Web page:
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Vascular Dementia Continued

Carrie Steckl, Ph.D., edited by Natalie Staats Reiss, Ph.D.

Comparing AD and Vascular Dementia

The pattern of symptoms across time that people experience are usually different in AD and Vascular Dementia. Even though memory problems are a symptom of Vascular Dementia, memory loss often occurs later in the disease compared to when it emerges in people with Alzheimer's. Typically, people with AD notice memory problems first. In contrast, people with Vascular Dementia usually experience problems with reflexes, gait, and muscle weakness first.

In addition, the courses of the two diseases are different. Vascular Dementia usually progresses in a "step-wise" fashion. In other words, people with Vascular Dementia "level out" (i.e., not experience much decline in functioning) for a period of time, then suddenly get much worse, then continue to alternate between stable periods and sudden drops in functioning. Individuals with AD can have good and bad days, but for the most part, this disease progresses in a more gradual, steadily downward fashion.

Diagnosis of Vascular Dementia

As with Alzheimer's Disease, the first step in assessing for Vascular Dementia is to a complete a thorough diagnostic workup in order to rule out other possible causes of the dementia-like symptoms. Vascular Dementia is usually identified through imaging procedures (non-invasive procedures that produce detailed pictures of the brain) such as CT scans and MRIs, which show characteristic brain changes (narrowed or blocked arteries). For more information about these types of procedures, click here to return to our previous discussion.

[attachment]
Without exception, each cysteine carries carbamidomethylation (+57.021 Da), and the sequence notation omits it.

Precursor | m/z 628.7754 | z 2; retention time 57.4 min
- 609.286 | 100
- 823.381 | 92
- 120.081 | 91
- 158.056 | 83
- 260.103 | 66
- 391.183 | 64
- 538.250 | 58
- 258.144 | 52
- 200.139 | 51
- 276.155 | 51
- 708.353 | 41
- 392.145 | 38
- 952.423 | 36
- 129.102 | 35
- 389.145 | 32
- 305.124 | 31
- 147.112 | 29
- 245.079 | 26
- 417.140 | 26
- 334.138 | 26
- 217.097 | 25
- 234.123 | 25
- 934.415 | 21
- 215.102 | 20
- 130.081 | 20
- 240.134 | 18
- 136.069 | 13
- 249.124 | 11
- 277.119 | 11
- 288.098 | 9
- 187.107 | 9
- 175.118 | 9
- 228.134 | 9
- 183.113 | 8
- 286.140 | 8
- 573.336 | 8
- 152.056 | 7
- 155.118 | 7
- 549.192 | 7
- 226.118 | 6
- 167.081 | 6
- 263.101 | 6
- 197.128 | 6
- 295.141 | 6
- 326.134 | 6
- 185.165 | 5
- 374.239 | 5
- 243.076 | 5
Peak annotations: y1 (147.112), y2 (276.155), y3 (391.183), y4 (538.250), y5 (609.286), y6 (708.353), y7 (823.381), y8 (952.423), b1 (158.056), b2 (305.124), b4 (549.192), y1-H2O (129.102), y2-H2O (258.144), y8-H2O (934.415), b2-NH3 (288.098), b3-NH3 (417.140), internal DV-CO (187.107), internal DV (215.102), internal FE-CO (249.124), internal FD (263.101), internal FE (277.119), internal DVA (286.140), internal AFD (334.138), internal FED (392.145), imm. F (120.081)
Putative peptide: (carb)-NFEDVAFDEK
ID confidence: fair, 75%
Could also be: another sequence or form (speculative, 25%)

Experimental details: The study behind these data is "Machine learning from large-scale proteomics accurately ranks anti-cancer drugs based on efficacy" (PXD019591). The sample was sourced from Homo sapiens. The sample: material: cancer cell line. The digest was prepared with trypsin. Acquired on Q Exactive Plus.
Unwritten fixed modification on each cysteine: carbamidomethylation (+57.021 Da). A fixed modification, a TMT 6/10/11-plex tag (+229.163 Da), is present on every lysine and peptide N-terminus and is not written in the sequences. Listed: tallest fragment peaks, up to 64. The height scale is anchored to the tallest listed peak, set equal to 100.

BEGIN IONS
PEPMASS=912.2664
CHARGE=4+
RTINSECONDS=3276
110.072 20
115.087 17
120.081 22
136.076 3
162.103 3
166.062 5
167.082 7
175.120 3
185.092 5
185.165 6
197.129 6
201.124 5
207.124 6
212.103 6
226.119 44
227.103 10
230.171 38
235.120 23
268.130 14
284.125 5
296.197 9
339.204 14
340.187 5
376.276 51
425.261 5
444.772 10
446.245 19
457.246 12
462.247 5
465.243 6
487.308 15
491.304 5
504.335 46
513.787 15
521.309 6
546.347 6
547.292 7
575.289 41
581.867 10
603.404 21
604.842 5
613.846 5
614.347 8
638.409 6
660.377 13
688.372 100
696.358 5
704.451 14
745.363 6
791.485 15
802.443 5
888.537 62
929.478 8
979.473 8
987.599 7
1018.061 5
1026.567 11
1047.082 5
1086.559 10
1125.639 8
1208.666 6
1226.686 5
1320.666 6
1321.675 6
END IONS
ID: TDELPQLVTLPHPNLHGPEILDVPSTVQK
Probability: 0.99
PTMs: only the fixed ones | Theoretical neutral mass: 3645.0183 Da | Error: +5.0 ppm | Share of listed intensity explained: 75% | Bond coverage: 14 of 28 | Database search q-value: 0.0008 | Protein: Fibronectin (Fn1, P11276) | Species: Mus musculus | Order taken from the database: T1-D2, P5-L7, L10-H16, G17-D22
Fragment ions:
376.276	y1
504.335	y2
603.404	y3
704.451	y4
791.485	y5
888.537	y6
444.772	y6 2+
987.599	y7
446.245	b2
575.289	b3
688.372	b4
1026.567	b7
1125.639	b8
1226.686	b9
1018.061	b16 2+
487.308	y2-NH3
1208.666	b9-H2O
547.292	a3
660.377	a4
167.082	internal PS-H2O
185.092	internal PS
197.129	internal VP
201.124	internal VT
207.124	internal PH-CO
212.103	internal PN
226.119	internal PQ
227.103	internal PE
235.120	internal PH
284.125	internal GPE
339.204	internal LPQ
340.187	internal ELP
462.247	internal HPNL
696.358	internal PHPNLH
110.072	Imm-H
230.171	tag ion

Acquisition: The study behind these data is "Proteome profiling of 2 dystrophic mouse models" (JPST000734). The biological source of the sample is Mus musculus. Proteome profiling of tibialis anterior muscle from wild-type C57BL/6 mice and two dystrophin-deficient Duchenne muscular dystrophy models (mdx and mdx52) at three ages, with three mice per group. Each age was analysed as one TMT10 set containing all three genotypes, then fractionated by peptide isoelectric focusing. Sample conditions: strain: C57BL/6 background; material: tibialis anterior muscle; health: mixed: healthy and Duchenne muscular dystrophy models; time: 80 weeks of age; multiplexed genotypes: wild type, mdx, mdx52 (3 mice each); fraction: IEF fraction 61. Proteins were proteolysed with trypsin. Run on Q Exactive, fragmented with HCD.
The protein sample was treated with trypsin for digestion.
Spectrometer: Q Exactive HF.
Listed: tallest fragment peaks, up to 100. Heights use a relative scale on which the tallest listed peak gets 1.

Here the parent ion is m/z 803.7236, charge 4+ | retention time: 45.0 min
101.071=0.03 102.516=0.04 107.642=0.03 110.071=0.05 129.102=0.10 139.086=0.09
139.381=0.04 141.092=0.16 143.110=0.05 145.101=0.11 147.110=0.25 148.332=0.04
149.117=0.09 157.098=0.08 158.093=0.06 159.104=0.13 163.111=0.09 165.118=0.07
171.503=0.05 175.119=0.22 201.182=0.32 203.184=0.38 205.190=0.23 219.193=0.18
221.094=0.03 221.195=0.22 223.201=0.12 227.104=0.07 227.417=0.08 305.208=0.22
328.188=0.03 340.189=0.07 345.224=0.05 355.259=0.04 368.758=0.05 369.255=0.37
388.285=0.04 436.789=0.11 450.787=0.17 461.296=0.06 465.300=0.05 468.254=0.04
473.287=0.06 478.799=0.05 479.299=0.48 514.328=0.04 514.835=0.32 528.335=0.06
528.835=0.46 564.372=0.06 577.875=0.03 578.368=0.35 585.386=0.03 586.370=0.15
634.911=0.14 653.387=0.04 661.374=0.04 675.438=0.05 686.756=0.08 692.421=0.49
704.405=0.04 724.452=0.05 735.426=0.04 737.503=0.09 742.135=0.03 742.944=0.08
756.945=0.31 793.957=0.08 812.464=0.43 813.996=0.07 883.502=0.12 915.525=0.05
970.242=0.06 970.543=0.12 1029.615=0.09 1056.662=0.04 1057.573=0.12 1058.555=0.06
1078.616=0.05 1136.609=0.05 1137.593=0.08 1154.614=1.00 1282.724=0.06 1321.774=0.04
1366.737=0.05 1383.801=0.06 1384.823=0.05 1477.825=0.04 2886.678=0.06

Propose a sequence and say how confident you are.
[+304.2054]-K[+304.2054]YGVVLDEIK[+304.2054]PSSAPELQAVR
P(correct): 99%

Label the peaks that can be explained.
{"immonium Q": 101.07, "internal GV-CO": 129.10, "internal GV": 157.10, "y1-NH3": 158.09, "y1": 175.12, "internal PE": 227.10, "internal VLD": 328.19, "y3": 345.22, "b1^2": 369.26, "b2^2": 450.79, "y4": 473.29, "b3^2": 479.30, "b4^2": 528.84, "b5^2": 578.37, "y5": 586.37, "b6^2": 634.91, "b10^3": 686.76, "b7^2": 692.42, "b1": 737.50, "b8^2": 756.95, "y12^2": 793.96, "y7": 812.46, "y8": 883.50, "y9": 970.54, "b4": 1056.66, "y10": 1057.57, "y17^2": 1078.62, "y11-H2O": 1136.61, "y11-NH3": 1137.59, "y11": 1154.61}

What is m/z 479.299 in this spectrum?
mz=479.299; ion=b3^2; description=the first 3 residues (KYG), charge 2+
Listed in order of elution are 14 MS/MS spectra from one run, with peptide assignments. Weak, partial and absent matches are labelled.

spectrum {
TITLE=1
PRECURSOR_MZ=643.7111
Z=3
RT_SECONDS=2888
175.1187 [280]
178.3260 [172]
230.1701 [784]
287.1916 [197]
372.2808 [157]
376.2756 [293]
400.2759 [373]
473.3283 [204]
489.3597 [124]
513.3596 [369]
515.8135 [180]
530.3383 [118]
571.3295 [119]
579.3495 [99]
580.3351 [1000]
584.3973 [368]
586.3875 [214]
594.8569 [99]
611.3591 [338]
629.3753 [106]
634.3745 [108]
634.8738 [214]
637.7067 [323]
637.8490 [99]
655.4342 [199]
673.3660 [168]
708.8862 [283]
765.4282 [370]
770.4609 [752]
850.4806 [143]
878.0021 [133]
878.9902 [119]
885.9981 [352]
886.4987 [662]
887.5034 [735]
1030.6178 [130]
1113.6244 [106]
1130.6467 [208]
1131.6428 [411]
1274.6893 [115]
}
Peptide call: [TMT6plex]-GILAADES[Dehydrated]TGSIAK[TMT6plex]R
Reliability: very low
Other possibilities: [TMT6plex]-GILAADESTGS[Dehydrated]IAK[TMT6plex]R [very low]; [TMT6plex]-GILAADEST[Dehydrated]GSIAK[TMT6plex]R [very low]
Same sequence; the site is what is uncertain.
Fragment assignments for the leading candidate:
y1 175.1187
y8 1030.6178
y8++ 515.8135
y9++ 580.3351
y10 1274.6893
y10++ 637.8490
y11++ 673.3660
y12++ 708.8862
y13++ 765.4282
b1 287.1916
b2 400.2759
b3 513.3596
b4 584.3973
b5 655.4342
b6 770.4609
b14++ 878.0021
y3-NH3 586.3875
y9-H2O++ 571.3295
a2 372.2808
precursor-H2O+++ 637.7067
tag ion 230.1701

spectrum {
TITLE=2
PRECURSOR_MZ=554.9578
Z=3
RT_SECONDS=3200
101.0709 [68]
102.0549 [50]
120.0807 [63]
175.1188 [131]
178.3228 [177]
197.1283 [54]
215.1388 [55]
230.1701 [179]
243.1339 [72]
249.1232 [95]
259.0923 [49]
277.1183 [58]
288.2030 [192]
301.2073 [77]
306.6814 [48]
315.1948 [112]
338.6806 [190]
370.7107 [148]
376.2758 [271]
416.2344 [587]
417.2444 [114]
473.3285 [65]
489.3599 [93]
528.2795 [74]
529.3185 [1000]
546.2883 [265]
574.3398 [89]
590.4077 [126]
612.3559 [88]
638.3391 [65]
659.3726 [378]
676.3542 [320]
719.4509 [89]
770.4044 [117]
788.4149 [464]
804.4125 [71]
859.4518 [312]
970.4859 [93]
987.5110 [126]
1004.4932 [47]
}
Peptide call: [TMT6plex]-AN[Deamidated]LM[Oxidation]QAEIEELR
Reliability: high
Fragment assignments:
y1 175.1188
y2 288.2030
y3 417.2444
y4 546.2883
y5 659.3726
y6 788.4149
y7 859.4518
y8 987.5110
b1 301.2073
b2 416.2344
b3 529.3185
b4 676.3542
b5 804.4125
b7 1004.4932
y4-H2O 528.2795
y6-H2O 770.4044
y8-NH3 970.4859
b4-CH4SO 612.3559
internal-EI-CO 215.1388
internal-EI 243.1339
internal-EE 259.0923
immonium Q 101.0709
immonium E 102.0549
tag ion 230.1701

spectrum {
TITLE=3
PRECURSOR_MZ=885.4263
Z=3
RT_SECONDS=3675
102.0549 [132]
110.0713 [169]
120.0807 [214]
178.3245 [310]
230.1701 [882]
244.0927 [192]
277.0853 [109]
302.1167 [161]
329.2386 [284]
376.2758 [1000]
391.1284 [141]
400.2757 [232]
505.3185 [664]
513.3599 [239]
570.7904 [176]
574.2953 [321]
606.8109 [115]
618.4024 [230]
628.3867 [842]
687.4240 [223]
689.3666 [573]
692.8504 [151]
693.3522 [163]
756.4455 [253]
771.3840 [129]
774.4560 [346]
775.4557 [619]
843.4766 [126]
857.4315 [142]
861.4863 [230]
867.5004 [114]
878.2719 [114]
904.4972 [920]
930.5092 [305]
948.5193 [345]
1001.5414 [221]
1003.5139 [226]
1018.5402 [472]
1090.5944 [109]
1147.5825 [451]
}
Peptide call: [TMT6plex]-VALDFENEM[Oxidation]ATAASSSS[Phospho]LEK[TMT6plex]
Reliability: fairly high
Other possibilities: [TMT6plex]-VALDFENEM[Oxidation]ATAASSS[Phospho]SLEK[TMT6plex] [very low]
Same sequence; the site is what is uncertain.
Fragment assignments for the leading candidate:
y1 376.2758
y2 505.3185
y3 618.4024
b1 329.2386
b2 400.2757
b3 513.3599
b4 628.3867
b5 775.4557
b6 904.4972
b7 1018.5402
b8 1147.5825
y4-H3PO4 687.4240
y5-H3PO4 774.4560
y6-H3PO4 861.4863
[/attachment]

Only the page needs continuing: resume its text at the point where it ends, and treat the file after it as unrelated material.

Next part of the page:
CT and MRI scans can reveal whether one large stroke or a series of TIAs have occurred in the brain. An MRI angiogram, which is a special type of MRI, can also be used to detect narrowed or blocked arteries. Sometimes, a Doppler ultrasound (a technique that uses high frequency sound waves to detect blockages or narrow places in arteries) will also be ordered to investigate arteries in the neck that feed the brain. Neuropsychological tests, such as the ones described in the section on Alzheimer's disease, may also be conducted to determine the nature and extent of cognitive impairment.

Treatment of Vascular Dementia

No drugs have been approved by the FDA specifically to treat the symptoms of Vascular Dementia, but medications approved to treat Alzheimer's disease sometimes help people with Vascular Dementia as well. Doctors often prescribe a combination of a cholinesterase inhibitor (a drug that increases the level of acetylcholine in the brain, such as donepezil, rivastigmine, or galantamine; click here to return to our discussion of these medications) and memantine to treat Vascular Dementia. These drugs adjust neurotransmitter (chemicals that transmit messages throughout the brain and nervous system) levels in the brain that affect memory, judgment, and the processing of information.

Managing cardiovascular problems through medication and/or lifestyle changes may help slow the worsening of Vascular Dementia symptoms. Therefore, a person's blood pressure, pulse, cholesterol, blood sugar/diabetes, and body mass index/weight will be monitored, and if necessary, treated with medication, lifestyle and dietary interventions, and exercise as part of the treatment regimen for Vascular Dementia. For more information about treatments and lifestyle changes used for heart disease, please see our associated topic center. All of these strategies can improve brain health and ease blood flow throughout the brain.

Behavior management strategies - which are mentioned in the section on Alzheimer's and are discussed in more detail later - are also useful for managing the challenging behavioral symptoms (e.g., confusion, agitation, apathy) of Vascular Dementia.

Prognosis for Vascular Dementia

Because Vascular Dementia is currently "irreversible," there is no cure. Unfortunately, the prognosis for those with Vascular Dementia is generally poor. As mentioned above, people with this type of dementia frequently show a pattern of decline where periods of stability are interrupted by sudden episodes of worsening of symptoms. Life expectancy for someone with Vascular Dementia is highly individual and depends on the nature of the cardiovascular problems that are causing the dementia, along with the person's age and other medical conditions.